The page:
Wildrose (1984)

“A woman has to listen to her own voice.”


A female miner (Lisa Eichhorn) deals with chauvinism and lay-offs while falling tentatively in love with her co-worker (Tom Bower).


Writer/director John Hanson’s independent film about life in a northern mining town is nothing if not sincere, and tackles its serious subjects — blue collar work security, male chauvinism, and spousal abuse — with sensitivity. It’s refreshing to see an entire world so authentically portrayed; these people (including the leads) look like they belong in their setting. Unfortunately, the film’s documentary-like pacing doesn’t always jive with its dramatic arc, and certain crucial tensions are resolved far too neatly; however, there are enough scenes that work — including those depicting the sweetly unfolding romance between Bower and Eichhorn — to recommend this film for a single viewing.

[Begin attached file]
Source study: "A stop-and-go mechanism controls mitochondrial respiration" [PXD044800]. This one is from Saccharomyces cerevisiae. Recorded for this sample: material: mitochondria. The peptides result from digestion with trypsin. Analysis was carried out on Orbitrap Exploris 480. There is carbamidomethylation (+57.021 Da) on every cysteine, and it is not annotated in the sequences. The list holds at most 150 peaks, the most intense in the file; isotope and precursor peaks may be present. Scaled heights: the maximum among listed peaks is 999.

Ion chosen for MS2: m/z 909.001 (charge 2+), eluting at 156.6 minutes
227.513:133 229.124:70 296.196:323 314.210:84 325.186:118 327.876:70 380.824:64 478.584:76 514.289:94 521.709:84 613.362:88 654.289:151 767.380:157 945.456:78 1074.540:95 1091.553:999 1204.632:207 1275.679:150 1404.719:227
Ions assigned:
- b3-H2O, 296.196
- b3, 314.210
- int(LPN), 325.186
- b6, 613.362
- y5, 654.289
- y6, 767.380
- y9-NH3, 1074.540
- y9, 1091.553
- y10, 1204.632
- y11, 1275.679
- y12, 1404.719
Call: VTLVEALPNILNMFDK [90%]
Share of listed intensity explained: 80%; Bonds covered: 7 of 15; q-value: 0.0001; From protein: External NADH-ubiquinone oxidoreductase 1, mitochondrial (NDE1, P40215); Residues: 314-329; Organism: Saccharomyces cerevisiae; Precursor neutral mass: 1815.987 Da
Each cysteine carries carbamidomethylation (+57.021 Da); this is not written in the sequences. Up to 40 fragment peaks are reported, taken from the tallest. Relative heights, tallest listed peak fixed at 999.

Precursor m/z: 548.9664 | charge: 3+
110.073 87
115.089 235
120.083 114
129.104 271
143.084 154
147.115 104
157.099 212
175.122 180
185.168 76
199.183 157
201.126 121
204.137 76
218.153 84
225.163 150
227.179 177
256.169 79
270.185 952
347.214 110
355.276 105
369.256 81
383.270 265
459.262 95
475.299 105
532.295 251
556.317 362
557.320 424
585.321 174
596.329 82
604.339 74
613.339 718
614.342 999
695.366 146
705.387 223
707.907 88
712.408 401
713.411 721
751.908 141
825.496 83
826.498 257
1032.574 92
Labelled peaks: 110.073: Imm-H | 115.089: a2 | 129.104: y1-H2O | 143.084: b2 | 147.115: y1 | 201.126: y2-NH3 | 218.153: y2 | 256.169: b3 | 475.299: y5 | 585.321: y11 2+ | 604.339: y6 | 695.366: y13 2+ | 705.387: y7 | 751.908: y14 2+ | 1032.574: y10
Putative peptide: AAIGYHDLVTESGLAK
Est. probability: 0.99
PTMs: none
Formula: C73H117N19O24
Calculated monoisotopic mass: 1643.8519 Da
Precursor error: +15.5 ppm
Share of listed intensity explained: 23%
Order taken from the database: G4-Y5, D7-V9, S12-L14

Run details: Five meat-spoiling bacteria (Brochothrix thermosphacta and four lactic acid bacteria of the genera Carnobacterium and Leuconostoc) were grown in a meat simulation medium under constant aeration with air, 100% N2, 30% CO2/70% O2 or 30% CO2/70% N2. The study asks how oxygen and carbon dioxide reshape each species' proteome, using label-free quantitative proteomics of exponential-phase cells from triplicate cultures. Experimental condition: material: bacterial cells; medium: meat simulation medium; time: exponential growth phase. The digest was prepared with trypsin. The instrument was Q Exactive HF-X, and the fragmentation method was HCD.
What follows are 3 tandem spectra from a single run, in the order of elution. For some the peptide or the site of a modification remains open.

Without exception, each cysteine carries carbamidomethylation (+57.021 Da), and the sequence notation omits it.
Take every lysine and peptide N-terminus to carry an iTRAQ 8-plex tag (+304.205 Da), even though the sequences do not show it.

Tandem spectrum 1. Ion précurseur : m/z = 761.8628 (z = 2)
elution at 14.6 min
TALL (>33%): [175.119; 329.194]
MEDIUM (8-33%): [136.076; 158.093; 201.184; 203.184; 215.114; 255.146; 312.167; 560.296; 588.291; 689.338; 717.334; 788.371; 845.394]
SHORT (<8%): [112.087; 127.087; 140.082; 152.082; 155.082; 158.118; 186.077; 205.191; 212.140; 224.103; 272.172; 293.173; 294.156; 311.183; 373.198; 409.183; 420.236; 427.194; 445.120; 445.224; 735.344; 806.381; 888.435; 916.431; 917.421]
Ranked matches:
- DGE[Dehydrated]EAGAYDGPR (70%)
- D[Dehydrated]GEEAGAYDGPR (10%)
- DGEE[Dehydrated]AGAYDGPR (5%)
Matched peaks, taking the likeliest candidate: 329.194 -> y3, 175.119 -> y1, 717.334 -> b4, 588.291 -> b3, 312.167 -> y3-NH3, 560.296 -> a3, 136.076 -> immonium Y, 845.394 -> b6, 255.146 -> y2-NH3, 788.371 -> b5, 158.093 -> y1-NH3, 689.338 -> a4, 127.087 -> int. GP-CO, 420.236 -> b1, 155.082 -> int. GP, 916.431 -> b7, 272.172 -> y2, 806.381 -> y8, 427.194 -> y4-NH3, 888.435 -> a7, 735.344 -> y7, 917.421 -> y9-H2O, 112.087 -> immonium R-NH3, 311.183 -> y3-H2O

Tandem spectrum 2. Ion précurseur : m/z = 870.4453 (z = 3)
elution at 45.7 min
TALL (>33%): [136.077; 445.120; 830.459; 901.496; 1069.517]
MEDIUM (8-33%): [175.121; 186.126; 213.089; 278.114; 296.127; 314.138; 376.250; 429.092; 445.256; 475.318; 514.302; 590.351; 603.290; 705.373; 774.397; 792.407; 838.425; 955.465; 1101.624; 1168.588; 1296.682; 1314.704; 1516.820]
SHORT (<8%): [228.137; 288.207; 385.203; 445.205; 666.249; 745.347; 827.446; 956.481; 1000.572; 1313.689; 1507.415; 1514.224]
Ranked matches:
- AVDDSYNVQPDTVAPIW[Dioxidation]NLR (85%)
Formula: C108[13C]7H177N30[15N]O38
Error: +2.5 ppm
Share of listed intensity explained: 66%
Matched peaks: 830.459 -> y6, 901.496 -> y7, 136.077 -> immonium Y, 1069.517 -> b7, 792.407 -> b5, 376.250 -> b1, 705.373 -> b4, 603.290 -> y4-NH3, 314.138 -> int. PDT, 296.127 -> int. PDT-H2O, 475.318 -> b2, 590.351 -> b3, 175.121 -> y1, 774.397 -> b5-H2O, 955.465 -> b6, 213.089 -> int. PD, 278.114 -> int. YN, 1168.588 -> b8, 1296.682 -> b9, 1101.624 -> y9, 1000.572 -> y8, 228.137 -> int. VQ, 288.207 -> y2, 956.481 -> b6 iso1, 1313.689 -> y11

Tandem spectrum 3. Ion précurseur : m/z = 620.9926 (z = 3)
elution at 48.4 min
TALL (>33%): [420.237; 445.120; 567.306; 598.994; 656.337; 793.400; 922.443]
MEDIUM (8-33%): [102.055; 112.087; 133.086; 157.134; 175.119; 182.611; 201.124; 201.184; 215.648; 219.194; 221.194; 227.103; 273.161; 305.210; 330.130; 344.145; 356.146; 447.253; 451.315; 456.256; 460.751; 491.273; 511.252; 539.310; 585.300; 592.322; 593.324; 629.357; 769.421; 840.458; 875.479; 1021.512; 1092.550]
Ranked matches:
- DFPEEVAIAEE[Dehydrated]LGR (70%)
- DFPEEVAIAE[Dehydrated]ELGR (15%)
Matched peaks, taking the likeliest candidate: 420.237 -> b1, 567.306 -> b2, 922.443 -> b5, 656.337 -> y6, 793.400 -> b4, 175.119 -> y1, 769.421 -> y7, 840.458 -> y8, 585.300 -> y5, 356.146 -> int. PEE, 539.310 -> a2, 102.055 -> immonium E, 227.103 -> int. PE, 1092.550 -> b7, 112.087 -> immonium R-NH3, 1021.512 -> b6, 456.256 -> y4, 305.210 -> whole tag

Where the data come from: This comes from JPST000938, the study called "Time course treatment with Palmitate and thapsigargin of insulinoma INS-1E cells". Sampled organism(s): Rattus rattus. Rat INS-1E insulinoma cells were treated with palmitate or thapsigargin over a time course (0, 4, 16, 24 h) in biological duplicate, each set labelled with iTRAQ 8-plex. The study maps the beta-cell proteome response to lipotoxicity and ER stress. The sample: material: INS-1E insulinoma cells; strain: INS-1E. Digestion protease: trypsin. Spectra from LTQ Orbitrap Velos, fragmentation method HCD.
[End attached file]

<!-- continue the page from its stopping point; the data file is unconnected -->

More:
P.S. Wildrose bears many similarities to independent filmmaker Victor Nunez’s Ruby in Paradise (1993): both deal with blue-collar females struggling to maintain financial autonomy while making healthy choices about work and love.

Redeeming Qualities and Moments:

  • Craggy-faced Tom Bower as June’s co-worker and lover
  • Many authentic scenes of blue-collar American life

Must See?
No, but it’s worth checking out once.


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